While significant confusion and misunderstanding surround the coronavirus, certain facts are clear. Here, Dr. Jonathan Murrow, associate dean of the University of Georgia Medical School, answers common questions regarding the coronavirus.
At right: Dr. Jonathan Murrow. Photo from Piedmont Health Care.
Ingrid Nilsson (IN): What are your thoughts on social distancing? How seriously should we all take it?
Jonathan Murrow (JM): The only way we are going to stop this, short of hundreds of thousands of deaths, is with social distancing. Let’s assume a person is infected with either the common flu or coronavirus (COVID-19). At the end of 2 months, without social distancing, 400 people will have been infected with influenza. Coronavirus is an entirely different story. In 2 months, that same person will have infected 99,000 people. This is why social distancing is critical to preventing mass outbreak.
IN: What are the symptoms of the virus? When should someone get tested?
JM: Symptoms include cough, fever, and shortness of breath. While symptoms in teenagers and young adults are typically less severe, people under 30 have required advanced therapies including mechanical ventilation. Regarding “testing,” it should be performed if it will alter management. Unfortunately, despite federal assurances, we are still unable to rapidly identify and isolate infected individuals. Hopefully, new point-of-care testing recently approved by the FDA will allow rapid triage of patients.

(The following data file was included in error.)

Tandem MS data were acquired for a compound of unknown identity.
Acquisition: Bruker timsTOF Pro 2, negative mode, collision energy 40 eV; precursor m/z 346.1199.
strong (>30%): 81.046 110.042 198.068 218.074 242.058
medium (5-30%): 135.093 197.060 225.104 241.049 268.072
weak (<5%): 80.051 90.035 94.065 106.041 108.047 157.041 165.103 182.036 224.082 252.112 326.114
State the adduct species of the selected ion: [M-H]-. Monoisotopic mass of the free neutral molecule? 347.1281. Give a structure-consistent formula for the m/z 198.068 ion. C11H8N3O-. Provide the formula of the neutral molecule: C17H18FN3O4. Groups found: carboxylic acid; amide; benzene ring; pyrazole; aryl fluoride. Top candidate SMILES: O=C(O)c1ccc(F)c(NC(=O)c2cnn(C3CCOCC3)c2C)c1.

IN: Are the hospitals able to support everyone with coronavirus?
JM: The hospitals are equipped to handle a wave of infections, but not a tsunami. Mortality rates from COVID-19 range from 2-10%, largely based upon whether the hospital system is able to manage the surge. Social distancing hopefully will “flatten the curve.”
IN: Is this a partisan issue in any way?
JM: A pandemic is not a partisan issue.
IN: How long do you think we will be under quarantine/social distancing?
JM: The country will likely be in an “ebb and flow model” for the next 12-18 months, where communities intermittently are under “stay-at-home orders” as cases rise. Infected persons will be isolated and contacts put under quarantine. This has proved to be a highly effective strategy in South Korea, Hong Kong, and Singapore.
IN: Should I be worried about coronavirus even if I’m healthy? young?
JM: Yes. As a young person, the biggest risk is that you’ll infect someone you love. Parents, grandparents, etc. are all highly at risk.